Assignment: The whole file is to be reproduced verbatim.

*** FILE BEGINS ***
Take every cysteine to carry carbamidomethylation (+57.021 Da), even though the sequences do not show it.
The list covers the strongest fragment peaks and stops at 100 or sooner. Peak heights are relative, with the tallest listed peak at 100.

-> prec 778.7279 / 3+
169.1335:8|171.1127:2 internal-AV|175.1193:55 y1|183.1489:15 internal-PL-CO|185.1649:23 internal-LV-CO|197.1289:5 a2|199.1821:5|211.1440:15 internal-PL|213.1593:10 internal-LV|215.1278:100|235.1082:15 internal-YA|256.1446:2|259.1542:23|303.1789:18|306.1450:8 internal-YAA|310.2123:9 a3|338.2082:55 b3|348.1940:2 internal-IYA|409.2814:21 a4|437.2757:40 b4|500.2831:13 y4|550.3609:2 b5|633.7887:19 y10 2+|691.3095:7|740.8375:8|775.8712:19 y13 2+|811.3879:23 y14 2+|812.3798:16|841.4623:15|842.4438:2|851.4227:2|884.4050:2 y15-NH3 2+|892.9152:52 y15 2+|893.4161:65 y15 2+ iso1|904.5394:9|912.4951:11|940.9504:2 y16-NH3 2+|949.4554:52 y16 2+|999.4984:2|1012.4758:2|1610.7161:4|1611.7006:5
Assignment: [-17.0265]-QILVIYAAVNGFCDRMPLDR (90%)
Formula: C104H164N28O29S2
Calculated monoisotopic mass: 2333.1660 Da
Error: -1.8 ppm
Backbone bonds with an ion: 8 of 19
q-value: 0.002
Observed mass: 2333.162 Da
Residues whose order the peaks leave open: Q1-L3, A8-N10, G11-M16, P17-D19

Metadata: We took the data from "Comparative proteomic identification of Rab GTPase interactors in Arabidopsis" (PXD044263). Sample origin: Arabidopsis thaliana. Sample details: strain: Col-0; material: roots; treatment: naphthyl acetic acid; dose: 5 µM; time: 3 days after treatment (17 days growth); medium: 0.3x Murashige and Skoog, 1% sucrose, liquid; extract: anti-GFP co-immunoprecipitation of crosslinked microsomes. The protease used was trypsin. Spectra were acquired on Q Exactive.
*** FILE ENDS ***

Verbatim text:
Take every cysteine to carry carbamidomethylation (+57.021 Da), even though the sequences do not show it.
The list covers the strongest fragment peaks and stops at 100 or sooner. Peak heights are relative, with the tallest listed peak at 100.

-> prec 778.7279 / 3+
169.1335:8|171.1127:2 internal-AV|175.1193:55 y1|183.1489:15 internal-PL-CO|185.1649:23 internal-LV-CO|197.1289:5 a2|199.1821:5|211.1440:15 internal-PL|213.1593:10 internal-LV|215.1278:100|235.1082:15 internal-YA|256.1446:2|259.1542:23|303.1789:18|306.1450:8 internal-YAA|310.2123:9 a3|338.2082:55 b3|348.1940:2 internal-IYA|409.2814:21 a4|437.2757:40 b4|500.2831:13 y4|550.3609:2 b5|633.7887:19 y10 2+|691.3095:7|740.8375:8|775.8712:19 y13 2+|811.3879:23 y14 2+|812.3798:16|841.4623:15|842.4438:2|851.4227:2|884.4050:2 y15-NH3 2+|892.9152:52 y15 2+|893.4161:65 y15 2+ iso1|904.5394:9|912.4951:11|940.9504:2 y16-NH3 2+|949.4554:52 y16 2+|999.4984:2|1012.4758:2|1610.7161:4|1611.7006:5
Assignment: [-17.0265]-QILVIYAAVNGFCDRMPLDR (90%)
Formula: C104H164N28O29S2
Calculated monoisotopic mass: 2333.1660 Da
Error: -1.8 ppm
Backbone bonds with an ion: 8 of 19
q-value: 0.002
Observed mass: 2333.162 Da
Residues whose order the peaks leave open: Q1-L3, A8-N10, G11-M16, P17-D19

Metadata: We took the data from "Comparative proteomic identification of Rab GTPase interactors in Arabidopsis" (PXD044263). Sample origin: Arabidopsis thaliana. Sample details: strain: Col-0; material: roots; treatment: naphthyl acetic acid; dose: 5 µM; time: 3 days after treatment (17 days growth); medium: 0.3x Murashige and Skoog, 1% sucrose, liquid; extract: anti-GFP co-immunoprecipitation of crosslinked microsomes. The protease used was trypsin. Spectra were acquired on Q Exactive.